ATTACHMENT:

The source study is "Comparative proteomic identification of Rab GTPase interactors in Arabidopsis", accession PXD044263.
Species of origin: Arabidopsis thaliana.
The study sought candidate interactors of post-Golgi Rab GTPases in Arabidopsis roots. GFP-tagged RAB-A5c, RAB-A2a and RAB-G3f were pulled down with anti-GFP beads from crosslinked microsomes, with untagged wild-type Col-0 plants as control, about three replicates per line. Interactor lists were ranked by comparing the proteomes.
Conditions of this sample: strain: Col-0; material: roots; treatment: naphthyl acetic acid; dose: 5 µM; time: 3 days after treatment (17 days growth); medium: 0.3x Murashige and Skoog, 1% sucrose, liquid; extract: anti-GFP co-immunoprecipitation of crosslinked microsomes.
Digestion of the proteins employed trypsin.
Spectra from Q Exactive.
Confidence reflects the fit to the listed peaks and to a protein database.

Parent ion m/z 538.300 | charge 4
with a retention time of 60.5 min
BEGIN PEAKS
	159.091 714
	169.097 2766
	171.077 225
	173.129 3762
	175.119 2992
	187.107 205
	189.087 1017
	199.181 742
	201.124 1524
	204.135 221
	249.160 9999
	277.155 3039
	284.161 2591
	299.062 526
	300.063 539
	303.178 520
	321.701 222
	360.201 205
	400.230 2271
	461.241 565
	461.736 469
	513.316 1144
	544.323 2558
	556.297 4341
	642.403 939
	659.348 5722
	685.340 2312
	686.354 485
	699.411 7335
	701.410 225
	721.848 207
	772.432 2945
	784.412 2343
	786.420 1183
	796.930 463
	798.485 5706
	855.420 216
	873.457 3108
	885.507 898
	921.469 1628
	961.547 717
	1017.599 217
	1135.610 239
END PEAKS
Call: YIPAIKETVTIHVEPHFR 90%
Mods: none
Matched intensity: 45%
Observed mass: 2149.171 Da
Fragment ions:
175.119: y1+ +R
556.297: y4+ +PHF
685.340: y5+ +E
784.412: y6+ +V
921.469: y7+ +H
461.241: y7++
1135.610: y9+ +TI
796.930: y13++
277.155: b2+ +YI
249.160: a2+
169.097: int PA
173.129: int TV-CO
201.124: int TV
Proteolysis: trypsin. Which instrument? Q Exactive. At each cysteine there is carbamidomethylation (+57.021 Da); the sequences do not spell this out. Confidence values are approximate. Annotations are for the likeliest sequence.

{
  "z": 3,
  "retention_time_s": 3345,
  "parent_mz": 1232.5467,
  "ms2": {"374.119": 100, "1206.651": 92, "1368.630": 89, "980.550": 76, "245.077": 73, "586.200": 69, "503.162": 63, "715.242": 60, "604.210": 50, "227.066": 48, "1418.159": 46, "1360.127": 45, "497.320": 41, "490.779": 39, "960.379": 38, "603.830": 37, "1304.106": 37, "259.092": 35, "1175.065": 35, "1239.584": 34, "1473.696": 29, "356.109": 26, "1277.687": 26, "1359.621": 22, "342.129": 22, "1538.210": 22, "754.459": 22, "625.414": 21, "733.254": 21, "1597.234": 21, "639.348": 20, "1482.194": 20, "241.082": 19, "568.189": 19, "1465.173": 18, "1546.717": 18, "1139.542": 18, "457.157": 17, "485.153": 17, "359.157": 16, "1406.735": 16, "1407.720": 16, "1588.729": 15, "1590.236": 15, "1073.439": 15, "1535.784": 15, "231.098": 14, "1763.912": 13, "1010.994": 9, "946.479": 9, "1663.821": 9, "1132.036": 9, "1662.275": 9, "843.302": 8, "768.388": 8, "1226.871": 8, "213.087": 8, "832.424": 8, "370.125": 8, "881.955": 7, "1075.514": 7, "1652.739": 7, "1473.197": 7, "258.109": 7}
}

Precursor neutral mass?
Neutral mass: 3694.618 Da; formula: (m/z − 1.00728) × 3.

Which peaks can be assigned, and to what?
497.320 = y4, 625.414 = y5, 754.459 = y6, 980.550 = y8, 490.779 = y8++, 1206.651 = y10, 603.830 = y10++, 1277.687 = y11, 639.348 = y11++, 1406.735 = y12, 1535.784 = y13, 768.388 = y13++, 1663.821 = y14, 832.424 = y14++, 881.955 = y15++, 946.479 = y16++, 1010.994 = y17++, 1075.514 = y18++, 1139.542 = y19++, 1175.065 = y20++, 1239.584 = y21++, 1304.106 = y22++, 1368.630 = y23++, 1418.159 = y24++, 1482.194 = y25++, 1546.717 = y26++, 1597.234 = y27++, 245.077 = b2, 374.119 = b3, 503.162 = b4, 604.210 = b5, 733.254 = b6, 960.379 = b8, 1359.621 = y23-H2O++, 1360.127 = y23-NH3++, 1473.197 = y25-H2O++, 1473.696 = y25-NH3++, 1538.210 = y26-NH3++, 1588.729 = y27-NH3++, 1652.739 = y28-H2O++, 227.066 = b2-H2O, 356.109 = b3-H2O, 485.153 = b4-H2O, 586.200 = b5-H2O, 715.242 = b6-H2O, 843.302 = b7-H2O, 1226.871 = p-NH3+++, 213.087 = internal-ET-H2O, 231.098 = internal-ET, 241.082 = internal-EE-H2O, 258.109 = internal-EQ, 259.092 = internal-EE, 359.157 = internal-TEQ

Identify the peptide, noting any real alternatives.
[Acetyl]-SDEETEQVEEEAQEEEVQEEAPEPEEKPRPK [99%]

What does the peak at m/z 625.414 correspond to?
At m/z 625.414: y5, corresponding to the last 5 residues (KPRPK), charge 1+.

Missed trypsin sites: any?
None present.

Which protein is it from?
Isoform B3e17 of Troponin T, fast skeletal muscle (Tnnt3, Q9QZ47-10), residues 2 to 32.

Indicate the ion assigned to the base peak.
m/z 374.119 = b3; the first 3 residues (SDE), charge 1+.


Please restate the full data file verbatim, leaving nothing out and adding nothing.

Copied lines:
The source study is "Comparative proteomic identification of Rab GTPase interactors in Arabidopsis", accession PXD044263.
Species of origin: Arabidopsis thaliana.
The study sought candidate interactors of post-Golgi Rab GTPases in Arabidopsis roots. GFP-tagged RAB-A5c, RAB-A2a and RAB-G3f were pulled down with anti-GFP beads from crosslinked microsomes, with untagged wild-type Col-0 plants as control, about three replicates per line. Interactor lists were ranked by comparing the proteomes.
Conditions of this sample: strain: Col-0; material: roots; treatment: naphthyl acetic acid; dose: 5 µM; time: 3 days after treatment (17 days growth); medium: 0.3x Murashige and Skoog, 1% sucrose, liquid; extract: anti-GFP co-immunoprecipitation of crosslinked microsomes.
Digestion of the proteins employed trypsin.
Spectra from Q Exactive.
Confidence reflects the fit to the listed peaks and to a protein database.

Parent ion m/z 538.300 | charge 4
with a retention time of 60.5 min
BEGIN PEAKS
	159.091 714
	169.097 2766
	171.077 225
	173.129 3762
	175.119 2992
	187.107 205
	189.087 1017
	199.181 742
	201.124 1524
	204.135 221
	249.160 9999
	277.155 3039
	284.161 2591
	299.062 526
	300.063 539
	303.178 520
	321.701 222
	360.201 205
	400.230 2271
	461.241 565
	461.736 469
	513.316 1144
	544.323 2558
	556.297 4341
	642.403 939
	659.348 5722
	685.340 2312
	686.354 485
	699.411 7335
	701.410 225
	721.848 207
	772.432 2945
	784.412 2343
	786.420 1183
	796.930 463
	798.485 5706
	855.420 216
	873.457 3108
	885.507 898
	921.469 1628
	961.547 717
	1017.599 217
	1135.610 239
END PEAKS
Call: YIPAIKETVTIHVEPHFR 90%
Mods: none
Matched intensity: 45%
Observed mass: 2149.171 Da
Fragment ions:
175.119: y1+ +R
556.297: y4+ +PHF
685.340: y5+ +E
784.412: y6+ +V
921.469: y7+ +H
461.241: y7++
1135.610: y9+ +TI
796.930: y13++
277.155: b2+ +YI
249.160: a2+
169.097: int PA
173.129: int TV-CO
201.124: int TV
Proteolysis: trypsin. Which instrument? Q Exactive. At each cysteine there is carbamidomethylation (+57.021 Da); the sequences do not spell this out. Confidence values are approximate. Annotations are for the likeliest sequence.

{
  "z": 3,
  "retention_time_s": 3345,
  "parent_mz": 1232.5467,
  "ms2": {"374.119": 100, "1206.651": 92, "1368.630": 89, "980.550": 76, "245.077": 73, "586.200": 69, "503.162": 63, "715.242": 60, "604.210": 50, "227.066": 48, "1418.159": 46, "1360.127": 45, "497.320": 41, "490.779": 39, "960.379": 38, "603.830": 37, "1304.106": 37, "259.092": 35, "1175.065": 35, "1239.584": 34, "1473.696": 29, "356.109": 26, "1277.687": 26, "1359.621": 22, "342.129": 22, "1538.210": 22, "754.459": 22, "625.414": 21, "733.254": 21, "1597.234": 21, "639.348": 20, "1482.194": 20, "241.082": 19, "568.189": 19, "1465.173": 18, "1546.717": 18, "1139.542": 18, "457.157": 17, "485.153": 17, "359.157": 16, "1406.735": 16, "1407.720": 16, "1588.729": 15, "1590.236": 15, "1073.439": 15, "1535.784": 15, "231.098": 14, "1763.912": 13, "1010.994": 9, "946.479": 9, "1663.821": 9, "1132.036": 9, "1662.275": 9, "843.302": 8, "768.388": 8, "1226.871": 8, "213.087": 8, "832.424": 8, "370.125": 8, "881.955": 7, "1075.514": 7, "1652.739": 7, "1473.197": 7, "258.109": 7}
}

Precursor neutral mass?
Neutral mass: 3694.618 Da; formula: (m/z − 1.00728) × 3.

Which peaks can be assigned, and to what?
497.320 = y4, 625.414 = y5, 754.459 = y6, 980.550 = y8, 490.779 = y8++, 1206.651 = y10, 603.830 = y10++, 1277.687 = y11, 639.348 = y11++, 1406.735 = y12, 1535.784 = y13, 768.388 = y13++, 1663.821 = y14, 832.424 = y14++, 881.955 = y15++, 946.479 = y16++, 1010.994 = y17++, 1075.514 = y18++, 1139.542 = y19++, 1175.065 = y20++, 1239.584 = y21++, 1304.106 = y22++, 1368.630 = y23++, 1418.159 = y24++, 1482.194 = y25++, 1546.717 = y26++, 1597.234 = y27++, 245.077 = b2, 374.119 = b3, 503.162 = b4, 604.210 = b5, 733.254 = b6, 960.379 = b8, 1359.621 = y23-H2O++, 1360.127 = y23-NH3++, 1473.197 = y25-H2O++, 1473.696 = y25-NH3++, 1538.210 = y26-NH3++, 1588.729 = y27-NH3++, 1652.739 = y28-H2O++, 227.066 = b2-H2O, 356.109 = b3-H2O, 485.153 = b4-H2O, 586.200 = b5-H2O, 715.242 = b6-H2O, 843.302 = b7-H2O, 1226.871 = p-NH3+++, 213.087 = internal-ET-H2O, 231.098 = internal-ET, 241.082 = internal-EE-H2O, 258.109 = internal-EQ, 259.092 = internal-EE, 359.157 = internal-TEQ

Identify the peptide, noting any real alternatives.
[Acetyl]-SDEETEQVEEEAQEEEVQEEAPEPEEKPRPK [99%]

What does the peak at m/z 625.414 correspond to?
At m/z 625.414: y5, corresponding to the last 5 residues (KPRPK), charge 1+.

Missed trypsin sites: any?
None present.

Which protein is it from?
Isoform B3e17 of Troponin T, fast skeletal muscle (Tnnt3, Q9QZ47-10), residues 2 to 32.

Indicate the ion assigned to the base peak.
m/z 374.119 = b3; the first 3 residues (SDE), charge 1+.